tributing minor minutes off the beich.
Enter Reid. The junior, who has two
more years of eligibility remaining in
college, started getting back to the hard-
wood immediately. Right from the day
he arrived home from Greece, he woke
up at 6 a.m. every day, headed to the
weight room and to the courts. Reid's
father knows that he will put in his work.
"Robbie will do whatever it takes to
win," Reid said. "He'll fight his guts out
trying to compete. You're going to have
to kill him. He is such a hard-nosed

Michigan men's basketball coach Steve Fisher has been noted for a sometimes passionate style from the
sidelines. Documents show that Fisher has strongly defended the basketball program's integrity.

he "never used (Martin) as a representative of our ath-
letic interest in any way," and that his relationship with
Martin was "casual, friendly but distant."
In addition to being a season ticket holder, the list
shows that Martin received 30 complimentary tickets
from the 1990-91 season to the present. On eight occa-
sions, the tickets were given written authorization by
Fisher. For one game in 1994, a hand-written note on
the cover of the complimentary ticket list asks that
recruit Willie Mitchell be seated with Martin.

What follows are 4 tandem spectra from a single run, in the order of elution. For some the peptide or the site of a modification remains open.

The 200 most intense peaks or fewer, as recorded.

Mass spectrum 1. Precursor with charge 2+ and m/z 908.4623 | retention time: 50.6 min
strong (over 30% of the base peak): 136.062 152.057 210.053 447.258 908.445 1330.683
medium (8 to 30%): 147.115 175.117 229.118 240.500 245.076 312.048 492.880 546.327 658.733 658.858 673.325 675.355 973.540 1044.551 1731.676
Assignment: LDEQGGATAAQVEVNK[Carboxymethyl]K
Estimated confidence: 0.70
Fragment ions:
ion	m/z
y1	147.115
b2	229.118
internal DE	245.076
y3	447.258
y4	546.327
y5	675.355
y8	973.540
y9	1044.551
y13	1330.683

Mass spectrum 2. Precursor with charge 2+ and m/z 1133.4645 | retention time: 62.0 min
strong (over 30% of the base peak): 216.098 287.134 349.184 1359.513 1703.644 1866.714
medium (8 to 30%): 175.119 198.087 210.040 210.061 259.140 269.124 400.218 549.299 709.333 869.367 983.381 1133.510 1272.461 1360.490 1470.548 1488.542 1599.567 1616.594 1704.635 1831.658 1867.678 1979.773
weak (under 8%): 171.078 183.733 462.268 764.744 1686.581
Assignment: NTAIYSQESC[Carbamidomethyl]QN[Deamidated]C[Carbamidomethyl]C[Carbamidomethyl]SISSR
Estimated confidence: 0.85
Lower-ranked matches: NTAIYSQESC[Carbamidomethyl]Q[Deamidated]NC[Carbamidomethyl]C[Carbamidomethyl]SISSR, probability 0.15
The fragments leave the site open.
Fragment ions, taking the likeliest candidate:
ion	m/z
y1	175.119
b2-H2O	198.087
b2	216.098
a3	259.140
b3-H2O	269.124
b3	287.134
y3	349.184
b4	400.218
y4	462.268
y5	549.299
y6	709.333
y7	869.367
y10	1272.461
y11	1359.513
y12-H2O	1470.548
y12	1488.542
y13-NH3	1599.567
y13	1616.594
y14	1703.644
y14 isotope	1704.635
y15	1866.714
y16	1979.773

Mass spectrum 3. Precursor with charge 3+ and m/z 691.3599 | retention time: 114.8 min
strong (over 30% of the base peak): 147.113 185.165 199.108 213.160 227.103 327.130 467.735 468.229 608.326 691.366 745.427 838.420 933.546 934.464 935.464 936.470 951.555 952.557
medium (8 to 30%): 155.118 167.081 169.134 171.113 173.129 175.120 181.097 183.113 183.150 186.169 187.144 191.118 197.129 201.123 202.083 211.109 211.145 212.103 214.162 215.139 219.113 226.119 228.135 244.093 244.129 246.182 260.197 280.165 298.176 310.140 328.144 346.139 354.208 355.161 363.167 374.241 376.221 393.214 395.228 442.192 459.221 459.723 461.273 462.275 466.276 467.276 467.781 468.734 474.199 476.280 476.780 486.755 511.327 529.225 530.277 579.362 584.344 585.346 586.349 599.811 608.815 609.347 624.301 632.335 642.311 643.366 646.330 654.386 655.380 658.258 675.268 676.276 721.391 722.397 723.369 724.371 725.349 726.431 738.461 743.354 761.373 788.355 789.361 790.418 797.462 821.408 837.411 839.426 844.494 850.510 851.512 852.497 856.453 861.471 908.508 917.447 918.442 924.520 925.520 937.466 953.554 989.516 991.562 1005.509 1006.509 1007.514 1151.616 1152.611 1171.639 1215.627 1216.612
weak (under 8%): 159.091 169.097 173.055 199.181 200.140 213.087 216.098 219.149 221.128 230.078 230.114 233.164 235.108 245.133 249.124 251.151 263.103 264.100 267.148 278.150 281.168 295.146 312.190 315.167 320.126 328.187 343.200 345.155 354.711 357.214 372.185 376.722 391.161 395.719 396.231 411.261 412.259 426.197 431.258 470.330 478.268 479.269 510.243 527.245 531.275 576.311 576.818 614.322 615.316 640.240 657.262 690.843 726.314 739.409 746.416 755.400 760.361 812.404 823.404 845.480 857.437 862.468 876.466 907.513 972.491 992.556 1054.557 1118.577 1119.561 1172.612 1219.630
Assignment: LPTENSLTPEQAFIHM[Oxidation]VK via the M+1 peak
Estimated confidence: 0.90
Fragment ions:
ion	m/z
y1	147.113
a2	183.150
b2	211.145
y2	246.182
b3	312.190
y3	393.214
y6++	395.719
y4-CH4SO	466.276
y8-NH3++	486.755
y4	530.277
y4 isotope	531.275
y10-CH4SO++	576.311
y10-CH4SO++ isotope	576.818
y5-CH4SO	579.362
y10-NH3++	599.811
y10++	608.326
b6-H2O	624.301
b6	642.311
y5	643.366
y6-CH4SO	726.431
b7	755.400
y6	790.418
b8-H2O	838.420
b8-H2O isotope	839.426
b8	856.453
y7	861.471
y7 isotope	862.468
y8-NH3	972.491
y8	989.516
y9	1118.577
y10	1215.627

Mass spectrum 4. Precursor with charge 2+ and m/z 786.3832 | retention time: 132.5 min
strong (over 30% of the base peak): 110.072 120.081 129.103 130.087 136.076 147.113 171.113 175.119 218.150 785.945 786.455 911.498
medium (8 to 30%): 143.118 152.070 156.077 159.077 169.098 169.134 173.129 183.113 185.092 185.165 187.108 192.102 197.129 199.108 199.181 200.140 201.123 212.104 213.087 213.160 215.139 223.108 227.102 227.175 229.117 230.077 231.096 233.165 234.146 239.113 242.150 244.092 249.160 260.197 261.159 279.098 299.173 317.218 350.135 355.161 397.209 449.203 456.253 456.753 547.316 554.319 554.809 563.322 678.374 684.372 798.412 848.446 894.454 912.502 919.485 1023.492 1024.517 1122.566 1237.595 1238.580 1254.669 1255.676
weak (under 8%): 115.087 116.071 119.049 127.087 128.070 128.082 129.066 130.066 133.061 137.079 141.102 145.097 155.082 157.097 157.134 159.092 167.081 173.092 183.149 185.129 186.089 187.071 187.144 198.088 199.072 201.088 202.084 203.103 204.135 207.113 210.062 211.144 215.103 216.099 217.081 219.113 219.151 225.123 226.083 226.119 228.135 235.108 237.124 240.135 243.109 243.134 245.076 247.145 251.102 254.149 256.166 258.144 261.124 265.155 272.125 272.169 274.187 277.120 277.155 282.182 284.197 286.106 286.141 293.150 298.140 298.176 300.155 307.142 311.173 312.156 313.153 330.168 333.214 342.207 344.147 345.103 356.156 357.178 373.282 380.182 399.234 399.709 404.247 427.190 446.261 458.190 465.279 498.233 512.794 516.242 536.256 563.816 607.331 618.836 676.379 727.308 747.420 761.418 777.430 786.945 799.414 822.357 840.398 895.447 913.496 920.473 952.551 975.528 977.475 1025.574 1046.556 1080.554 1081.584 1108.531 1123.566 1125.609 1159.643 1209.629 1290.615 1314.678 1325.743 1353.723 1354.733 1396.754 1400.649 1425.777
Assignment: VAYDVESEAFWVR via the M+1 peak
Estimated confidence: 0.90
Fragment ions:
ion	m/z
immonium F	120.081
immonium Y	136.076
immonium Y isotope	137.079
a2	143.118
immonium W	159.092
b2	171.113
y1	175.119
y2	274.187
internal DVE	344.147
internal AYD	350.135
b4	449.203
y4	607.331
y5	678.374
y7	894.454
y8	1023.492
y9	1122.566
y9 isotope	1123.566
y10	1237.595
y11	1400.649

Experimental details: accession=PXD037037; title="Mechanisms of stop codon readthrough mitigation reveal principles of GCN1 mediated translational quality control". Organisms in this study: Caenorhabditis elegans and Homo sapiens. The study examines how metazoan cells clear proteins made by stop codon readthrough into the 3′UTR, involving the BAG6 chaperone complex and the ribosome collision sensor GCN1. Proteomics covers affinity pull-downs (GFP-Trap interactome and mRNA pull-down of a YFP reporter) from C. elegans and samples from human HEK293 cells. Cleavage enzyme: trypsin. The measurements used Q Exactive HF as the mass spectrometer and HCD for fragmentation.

Mitchell, who had been named that year's Mr.
Basketball for the state of Michigan, was a heavily
recruited high school prospect for the University. The
message was not initialed by anyone, but the full list of
tickets for that day was signed by Fisher.
In an interview with investigators, Fisher said that he
did not believe Martin was harmful to the basketball
program, and therefore he did not ban Martin's contact
with the program.
"I would not have viewed him as a threat to the
integrity or honesty of Michigan or our program,"
Fisher said, according to formerly unreleased tran-
scripts obtained by The Michigan Daily under the
Freedom of Information Act.

Throughout the transcripts Martin's name has been
deleted, but in an interview with The Detroit News,
Martin confirmed that the comments refer to him.
Even after discovering that Martin had been the insti-
gator of two NCAA violations the team incurred, Fisher
maintained that Martin was not damaging to the pro-
"I didn't think that this was a guy that was detrimen-
tal" Fisher told investigators. "But we were with him
like we were with a lot of people ... if you don't network
and network with a lot of people, you can find yourself
never being able to recruit certain areas."
The relationship between Martin, the Michigan bas-
ketball program and its coaching staff has been the
major focus of a current University investigation into
allegations made against the program.
Fisher adamantly defended his ethics in all dealings
with Martin.
"If there's one thing I take great pride in and I have
said this before, ... my integrity, Fisher first, my family
and a close second to this University and what it repre-
sents," Fisher told investigators. "I have bent over back-
wards to handle myself in situations in a way, that I
would be beyond reproach on that."

Quick start for Michigan women's soccer is best